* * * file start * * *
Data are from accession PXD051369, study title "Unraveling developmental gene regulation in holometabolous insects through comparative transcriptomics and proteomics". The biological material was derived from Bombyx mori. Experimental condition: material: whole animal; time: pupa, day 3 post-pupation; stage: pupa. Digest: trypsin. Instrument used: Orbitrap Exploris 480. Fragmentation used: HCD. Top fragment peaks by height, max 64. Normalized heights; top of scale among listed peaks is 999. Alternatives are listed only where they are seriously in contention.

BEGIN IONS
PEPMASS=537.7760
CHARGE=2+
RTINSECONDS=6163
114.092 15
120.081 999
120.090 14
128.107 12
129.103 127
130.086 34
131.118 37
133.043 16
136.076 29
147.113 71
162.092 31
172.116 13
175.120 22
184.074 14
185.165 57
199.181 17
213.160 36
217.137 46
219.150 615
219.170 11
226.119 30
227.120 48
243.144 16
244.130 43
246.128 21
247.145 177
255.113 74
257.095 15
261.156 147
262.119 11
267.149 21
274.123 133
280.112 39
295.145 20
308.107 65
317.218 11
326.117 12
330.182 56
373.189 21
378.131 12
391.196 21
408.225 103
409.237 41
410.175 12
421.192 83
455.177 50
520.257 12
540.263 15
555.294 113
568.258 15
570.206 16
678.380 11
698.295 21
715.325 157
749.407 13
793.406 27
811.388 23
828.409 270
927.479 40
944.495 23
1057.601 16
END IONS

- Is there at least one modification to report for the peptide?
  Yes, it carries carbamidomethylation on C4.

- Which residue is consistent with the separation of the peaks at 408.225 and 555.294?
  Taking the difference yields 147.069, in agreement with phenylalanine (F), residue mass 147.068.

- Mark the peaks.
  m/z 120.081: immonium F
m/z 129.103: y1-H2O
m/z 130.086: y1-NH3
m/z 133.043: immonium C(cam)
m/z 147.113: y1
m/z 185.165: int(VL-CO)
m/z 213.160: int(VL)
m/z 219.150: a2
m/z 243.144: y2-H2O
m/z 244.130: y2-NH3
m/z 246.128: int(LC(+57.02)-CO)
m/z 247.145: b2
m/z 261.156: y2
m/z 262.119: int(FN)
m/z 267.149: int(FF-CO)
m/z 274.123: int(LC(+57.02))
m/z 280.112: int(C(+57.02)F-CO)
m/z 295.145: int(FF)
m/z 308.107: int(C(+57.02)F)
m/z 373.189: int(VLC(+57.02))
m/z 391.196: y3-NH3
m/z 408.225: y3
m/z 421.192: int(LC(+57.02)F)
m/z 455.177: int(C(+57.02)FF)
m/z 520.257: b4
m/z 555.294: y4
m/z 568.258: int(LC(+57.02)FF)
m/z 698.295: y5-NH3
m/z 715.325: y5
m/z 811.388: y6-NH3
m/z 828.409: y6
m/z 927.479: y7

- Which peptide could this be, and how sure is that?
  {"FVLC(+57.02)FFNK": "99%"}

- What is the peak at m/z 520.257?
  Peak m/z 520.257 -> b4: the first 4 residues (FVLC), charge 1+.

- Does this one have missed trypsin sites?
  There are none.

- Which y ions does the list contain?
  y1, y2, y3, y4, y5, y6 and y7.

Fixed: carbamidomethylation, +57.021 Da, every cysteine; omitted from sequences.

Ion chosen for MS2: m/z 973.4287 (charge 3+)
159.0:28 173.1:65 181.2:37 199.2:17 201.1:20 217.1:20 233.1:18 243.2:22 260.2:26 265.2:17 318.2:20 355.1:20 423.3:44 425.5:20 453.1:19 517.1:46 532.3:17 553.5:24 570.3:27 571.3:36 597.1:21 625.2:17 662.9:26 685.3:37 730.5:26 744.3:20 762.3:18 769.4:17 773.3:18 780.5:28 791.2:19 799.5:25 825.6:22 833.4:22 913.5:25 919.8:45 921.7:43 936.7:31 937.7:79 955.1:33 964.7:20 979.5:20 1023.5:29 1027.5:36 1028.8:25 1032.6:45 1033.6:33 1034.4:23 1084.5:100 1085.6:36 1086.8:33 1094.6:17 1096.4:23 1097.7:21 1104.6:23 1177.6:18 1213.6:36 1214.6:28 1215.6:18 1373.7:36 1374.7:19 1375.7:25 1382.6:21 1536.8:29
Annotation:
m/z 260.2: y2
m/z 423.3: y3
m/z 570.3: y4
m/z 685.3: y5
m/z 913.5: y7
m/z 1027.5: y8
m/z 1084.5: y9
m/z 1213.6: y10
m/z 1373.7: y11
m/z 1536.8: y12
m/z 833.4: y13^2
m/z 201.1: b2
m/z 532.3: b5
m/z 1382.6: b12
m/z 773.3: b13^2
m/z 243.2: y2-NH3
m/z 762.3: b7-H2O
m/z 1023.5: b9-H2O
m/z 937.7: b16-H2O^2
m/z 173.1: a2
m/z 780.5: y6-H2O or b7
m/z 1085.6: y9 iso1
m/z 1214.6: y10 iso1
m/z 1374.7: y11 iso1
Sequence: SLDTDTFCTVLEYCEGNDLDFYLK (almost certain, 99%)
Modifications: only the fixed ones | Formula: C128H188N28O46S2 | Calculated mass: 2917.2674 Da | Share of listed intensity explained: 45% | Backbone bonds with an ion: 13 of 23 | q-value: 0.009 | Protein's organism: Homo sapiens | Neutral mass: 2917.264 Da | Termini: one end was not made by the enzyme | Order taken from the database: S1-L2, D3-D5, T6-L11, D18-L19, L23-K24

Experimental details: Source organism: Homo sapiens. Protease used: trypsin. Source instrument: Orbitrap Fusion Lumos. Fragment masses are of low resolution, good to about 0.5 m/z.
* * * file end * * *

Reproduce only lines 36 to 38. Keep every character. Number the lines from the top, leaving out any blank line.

267.149 21
274.123 133
280.112 39